Change Edition

Boris Johnson blamed as Tories lose seats in UK local elections
Elections

Boris Johnson blamed as Tories lose seats in UK local elections

4 min. 06.05.2022
The loss of Wandsworth is likely to be felt most keenly by the Tories
Britain�s Prime Minister Boris Johnson pauses during a press conference in New Delhi on April 22, 2022.
Britain�s Prime Minister Boris Johnson pauses during a press conference in New Delhi on April 22, 2022.
Photo credit: AFP

Boris Johnson’s Conservatives shed seats across England and lost control of three London strongholds in Thursday’s local elections, leading to a backlash against the prime minister from local party leaders.

In the capital, the Tories lost control of Wandsworth Council - an iconic seat of UK local government which has been Tory-run since 1978 - as well as in Westminster, where the Houses of Parliament are based. 

They also also ceded power to the main opposition Labour Party in Barnet and in the southern city of Southampton. With about half of councils reporting results by Friday morning, the governing party had lost about one in six of its seats. 

A mixed set of results meant both parties were able to claim solace on Friday. Buttressed by its wins in the capital, Labour hailed a “turning point” in their electoral fortunes. 

And while mid-term elections are always a chance for voters to protest against a governing party, the losses were not as bad for the Tories as some pre-election forecasts. Electoral Calculus had projected they would lose about a third of their seats. 

“There are challenging results, but we have made progress in lots of places,” Tory Party Co-Chairman Oliver Dowden told Sky News on Friday, pointing to Conservative gains in Thurrock, Nuneaton and Hartlepool. “I do not accept that Labour have the momentum to form the next government.”

Council seats are being counted Friday in Scotland, Wales and many parts of England, while there are also elections to Stormont Assembly in Northern Ireland. The unionist DUP and republican Sinn Fein are vying for the chance to nominate the next first minister.

The elections took place following a succession of missteps by Johnson, including the partygate scandal in which he became the first sitting premier to be fined for breaking the law, after celebrating his birthday in breach of pandemic lockdown rules. That’s alongside voter concerns about a cost-of-living crisis underlined by gloomy economic forecasts from the Bank of England on Thursday’s polling day.

“It is not just partygate, there is the integrity issue,” John Mallinson, the outgoing Tory leader of Carlisle City Council told BBC News. “I just don’t feel people any longer have the confidence that the prime minister can be relied upon to tell the truth.” The Carlisle is being replaced by the new Cumberland authority won by the Labour Party.  

The loss of Wandsworth is likely to be felt most keenly by the Tories. The seat of local government was described as former Conservative Prime Minister Margaret Thatcher’s favorite council for having the lowest rate of local taxes. Outgoing Tory leader Ravi Govindia told BBC News “consistently on the doorstep the issue of Boris Johnson was raised” by voters during campaigning.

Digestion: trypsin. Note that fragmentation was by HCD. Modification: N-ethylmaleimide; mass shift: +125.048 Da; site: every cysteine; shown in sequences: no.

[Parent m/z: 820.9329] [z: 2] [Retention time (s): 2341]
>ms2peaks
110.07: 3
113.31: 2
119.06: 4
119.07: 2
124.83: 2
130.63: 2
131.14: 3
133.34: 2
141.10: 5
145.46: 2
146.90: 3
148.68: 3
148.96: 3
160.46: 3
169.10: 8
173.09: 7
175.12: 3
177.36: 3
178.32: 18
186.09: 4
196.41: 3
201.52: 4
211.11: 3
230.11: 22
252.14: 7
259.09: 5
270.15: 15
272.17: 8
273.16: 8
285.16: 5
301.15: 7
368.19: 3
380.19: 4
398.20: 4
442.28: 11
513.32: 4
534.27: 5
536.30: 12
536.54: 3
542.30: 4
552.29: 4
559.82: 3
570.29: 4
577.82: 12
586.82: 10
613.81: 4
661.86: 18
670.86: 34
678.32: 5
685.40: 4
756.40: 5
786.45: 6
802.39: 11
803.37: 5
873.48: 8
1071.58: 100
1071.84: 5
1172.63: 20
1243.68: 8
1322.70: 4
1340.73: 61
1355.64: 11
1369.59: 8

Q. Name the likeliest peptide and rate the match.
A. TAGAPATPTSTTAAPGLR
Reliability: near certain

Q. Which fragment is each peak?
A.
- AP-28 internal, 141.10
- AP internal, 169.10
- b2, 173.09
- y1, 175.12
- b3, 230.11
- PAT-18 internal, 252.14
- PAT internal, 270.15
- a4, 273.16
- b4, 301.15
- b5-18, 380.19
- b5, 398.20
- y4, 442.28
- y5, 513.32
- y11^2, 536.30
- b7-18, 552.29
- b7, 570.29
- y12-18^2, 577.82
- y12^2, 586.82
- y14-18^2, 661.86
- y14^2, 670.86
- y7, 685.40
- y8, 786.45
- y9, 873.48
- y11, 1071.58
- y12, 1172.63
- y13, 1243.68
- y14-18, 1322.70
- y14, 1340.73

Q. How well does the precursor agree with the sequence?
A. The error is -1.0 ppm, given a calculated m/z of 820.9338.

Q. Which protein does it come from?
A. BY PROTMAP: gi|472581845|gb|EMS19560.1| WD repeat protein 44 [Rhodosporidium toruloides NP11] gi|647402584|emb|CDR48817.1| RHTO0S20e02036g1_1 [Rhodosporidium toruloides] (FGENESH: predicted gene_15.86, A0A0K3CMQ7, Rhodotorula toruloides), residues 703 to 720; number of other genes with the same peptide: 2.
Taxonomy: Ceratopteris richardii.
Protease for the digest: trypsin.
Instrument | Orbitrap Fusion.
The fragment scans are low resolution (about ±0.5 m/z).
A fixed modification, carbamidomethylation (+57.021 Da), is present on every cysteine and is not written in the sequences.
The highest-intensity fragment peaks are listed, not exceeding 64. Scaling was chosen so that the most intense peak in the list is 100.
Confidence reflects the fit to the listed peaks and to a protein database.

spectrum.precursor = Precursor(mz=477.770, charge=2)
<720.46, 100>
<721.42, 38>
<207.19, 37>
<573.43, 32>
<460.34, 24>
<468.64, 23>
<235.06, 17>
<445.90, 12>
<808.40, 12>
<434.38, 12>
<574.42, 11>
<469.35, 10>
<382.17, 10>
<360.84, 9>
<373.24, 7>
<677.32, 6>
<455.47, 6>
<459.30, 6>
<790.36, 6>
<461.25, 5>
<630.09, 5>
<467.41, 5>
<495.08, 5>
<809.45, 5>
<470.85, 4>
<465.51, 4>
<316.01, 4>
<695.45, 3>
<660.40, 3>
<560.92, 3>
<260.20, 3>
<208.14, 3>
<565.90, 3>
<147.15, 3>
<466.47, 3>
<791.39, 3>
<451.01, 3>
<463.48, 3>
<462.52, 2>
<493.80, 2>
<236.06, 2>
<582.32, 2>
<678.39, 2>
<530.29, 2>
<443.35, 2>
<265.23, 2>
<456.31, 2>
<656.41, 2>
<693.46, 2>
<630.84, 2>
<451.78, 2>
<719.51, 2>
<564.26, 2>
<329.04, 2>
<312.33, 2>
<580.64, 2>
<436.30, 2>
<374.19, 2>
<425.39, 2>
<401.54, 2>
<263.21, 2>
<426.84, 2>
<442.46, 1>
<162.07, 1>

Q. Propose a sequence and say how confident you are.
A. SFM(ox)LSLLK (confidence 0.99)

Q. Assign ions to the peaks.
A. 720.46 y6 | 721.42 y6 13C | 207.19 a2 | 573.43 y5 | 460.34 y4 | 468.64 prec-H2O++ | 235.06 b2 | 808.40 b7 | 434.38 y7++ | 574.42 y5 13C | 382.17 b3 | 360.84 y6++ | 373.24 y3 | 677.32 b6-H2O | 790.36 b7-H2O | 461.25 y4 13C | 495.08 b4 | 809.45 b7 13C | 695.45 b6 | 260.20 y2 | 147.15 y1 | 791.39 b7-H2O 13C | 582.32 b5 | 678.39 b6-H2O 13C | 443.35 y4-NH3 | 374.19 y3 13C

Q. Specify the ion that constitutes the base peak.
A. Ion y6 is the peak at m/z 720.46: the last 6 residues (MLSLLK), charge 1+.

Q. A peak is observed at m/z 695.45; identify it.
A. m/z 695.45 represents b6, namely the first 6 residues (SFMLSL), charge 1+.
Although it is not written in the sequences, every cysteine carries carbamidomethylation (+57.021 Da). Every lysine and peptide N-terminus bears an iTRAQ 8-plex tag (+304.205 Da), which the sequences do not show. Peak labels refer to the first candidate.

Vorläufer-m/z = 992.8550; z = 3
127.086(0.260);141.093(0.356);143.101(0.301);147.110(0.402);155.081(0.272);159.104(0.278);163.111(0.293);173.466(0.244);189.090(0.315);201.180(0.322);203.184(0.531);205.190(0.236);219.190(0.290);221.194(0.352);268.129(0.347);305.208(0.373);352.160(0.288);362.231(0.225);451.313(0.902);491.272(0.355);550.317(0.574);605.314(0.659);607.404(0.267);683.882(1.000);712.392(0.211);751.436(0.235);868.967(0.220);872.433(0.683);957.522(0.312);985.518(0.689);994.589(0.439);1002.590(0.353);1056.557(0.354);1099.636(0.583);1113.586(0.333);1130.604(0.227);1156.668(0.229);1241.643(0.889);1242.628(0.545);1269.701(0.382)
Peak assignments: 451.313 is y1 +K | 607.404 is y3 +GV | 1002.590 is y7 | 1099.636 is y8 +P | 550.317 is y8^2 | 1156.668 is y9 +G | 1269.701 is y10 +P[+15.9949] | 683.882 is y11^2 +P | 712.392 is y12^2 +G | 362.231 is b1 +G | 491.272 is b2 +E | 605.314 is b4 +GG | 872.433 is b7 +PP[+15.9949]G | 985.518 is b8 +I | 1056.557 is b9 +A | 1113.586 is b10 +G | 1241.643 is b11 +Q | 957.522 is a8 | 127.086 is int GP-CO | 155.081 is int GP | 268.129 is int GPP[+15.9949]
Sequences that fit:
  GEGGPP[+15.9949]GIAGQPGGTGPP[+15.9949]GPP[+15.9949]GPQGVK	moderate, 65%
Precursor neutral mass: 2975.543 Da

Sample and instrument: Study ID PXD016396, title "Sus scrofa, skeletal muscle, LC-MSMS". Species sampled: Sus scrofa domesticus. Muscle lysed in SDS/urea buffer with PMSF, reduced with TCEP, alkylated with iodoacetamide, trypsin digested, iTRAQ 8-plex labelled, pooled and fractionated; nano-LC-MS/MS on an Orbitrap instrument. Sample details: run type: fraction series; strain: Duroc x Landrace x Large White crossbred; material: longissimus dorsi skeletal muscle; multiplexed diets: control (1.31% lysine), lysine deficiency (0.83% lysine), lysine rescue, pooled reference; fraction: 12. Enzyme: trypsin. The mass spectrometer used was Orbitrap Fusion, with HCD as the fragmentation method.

‘Look in the mirror’

In Portsmouth, where the Tories lost four seats, the leader of the Conservative group Simon Bosher said Johnson should “take a good, strong look in the mirror” because “those are people that are actually bearing the brunt on the doorstep of behavior of what’s been going on in Westminster”.

The Tories also lost control of Worcester, where the Greens and Keir Starmer’s Labour Party gained seats. 

Still, many of the English seats up for grabs were last contested in 2018 during a period of Brexit chaos. That was the high-water mark for Labour under previous leader Jeremy Corbyn, leaving them with more limited scope to make gains this time, because they’re defending far more seats than the Tories. 

While Labour won control of Southampton Council from the Tories, the party is making only modest gains in other parts of England, outside of the capital. 

“This is a turning point for the Labour Party,” Shabana Mahmood, the party’s national campaign coordinator said in a statement. “Labour is making headway in England, Scotland and Wales, taking over key Conservative councils and winning in vital parliamentary battlegrounds across the country.

‘We can win’

The Liberal Democrats led by Ed Davey have focused their campaign on making further inroads in Tory heartlands in swathes of southern England following recent by-election successes in North Shropshire and Chesham and Amersham. As of Friday morning, they’d gained more seats than Labour and had taken control of the council in Hull from the main opposition party.

The UK media has speculated for weeks that a bad set of local election results-- alongside any further revelations about lockdown-busting parties - could see more Tory Members of Parliament submitting letters of no confidence to prompt a leadership election. 

But Cabinet minister Brandon Lewis on Friday insisted Johnson remains the right person to lead the Conservative Party.

“I absolutely think we can win the next election, and I do think Boris Johnson is the right person to lead us into that,” Lewis told Sky News. 

©2022 Bloomberg L.P.


More on this topic